Posts tagged ‘AncestryDNA’
Autosomal DNA is inherited by both males and females and received equally from each of our parents.
In commercial genetic genealogy tests our autosomal DNA is compared against a large database of others, looking for identical segments of inherited DNA that may indicate we have shared ancestors.
Some questions that might be answered by an autosomal test include:
- Can I find previously unknown cousins, solely from my DNA?
- Can I look for relatives on all branches of my pedigree (not just my father’s patrilineal or my mother’s matrilineal lines)?
- Can I test the accuracy of the family tree I have constructed?
How does it work?
Autosomal DNA tests examine 22 of the 23 pairs of chromosomes that we inherited from each of our parents. The remaining pair (called the ‘sex chromosomes’) determines gender. (X-chromosome analysis is often also reported in autosomal tests.)
We inherit about half our autosomal DNA (atDNA) from each of our parents and so about one quarter from each of our grandparents (and an eighth from each of our great grandparents…) – eventually we may not have enough DNA from a particular ancestor to be recognisable.
Close relatives share large segments of atDNA that each has inherited from a recent ancestor in common. More distant relatives may carry smaller sections of identical DNA. Commercial DNA testing companies predict the approximate relationship between genetic cousins based on the size and number of shared identical segments of autosomal DNA. (Very small pieces of atDNA in common are more likely to be coincidental rather than inherited.)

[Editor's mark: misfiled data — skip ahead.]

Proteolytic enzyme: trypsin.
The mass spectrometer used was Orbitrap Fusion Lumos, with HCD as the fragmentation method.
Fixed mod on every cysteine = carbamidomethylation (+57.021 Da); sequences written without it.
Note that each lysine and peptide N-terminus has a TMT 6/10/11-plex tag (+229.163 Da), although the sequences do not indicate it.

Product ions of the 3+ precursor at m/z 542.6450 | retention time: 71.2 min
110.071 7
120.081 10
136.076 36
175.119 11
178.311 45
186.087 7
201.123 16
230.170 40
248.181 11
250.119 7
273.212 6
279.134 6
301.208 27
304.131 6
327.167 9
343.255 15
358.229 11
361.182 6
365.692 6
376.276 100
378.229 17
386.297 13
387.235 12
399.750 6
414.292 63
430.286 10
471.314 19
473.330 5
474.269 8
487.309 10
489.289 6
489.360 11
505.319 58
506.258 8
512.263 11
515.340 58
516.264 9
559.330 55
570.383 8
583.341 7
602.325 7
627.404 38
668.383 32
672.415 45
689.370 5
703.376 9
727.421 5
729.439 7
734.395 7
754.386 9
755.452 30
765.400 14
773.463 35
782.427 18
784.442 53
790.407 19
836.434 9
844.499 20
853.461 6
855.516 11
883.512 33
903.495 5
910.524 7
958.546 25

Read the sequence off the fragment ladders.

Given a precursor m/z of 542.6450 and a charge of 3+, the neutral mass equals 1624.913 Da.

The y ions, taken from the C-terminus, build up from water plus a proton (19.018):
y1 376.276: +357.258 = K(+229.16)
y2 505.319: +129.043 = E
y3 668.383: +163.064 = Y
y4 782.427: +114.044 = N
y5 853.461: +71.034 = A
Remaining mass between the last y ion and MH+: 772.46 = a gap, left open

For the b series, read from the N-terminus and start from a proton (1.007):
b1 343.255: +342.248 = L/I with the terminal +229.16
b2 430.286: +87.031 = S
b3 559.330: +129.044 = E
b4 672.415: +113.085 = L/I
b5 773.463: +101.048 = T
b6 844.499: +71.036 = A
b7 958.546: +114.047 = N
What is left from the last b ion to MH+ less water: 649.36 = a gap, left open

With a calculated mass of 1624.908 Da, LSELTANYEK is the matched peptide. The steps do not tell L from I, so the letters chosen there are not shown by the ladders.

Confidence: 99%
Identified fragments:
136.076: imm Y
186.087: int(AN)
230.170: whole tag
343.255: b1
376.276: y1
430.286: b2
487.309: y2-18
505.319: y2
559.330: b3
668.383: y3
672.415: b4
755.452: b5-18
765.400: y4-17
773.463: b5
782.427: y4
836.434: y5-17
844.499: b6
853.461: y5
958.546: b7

Because of randomness each time autosomal DNA is passed on, even siblings do not have identical autosomal DNA inherited from their parents and the amount of atDNA shared between relatives can vary greatly. As the amount inherited from a particular ancestor diminishes over the generations, eventually two distant cousins may not share enough DNA for a commercial test to identify them as genetic relatives.
While first and second cousins (and closer relationships) should be recognised in an autosomal test, and third cousins are extremely likely to be identified, only around half of fourth cousins will be found by their atDNA. By the time of fifth cousins, only about 10-15% will be recognised and by sixth cousins, only about 2-5% will be identified as genetic relatives.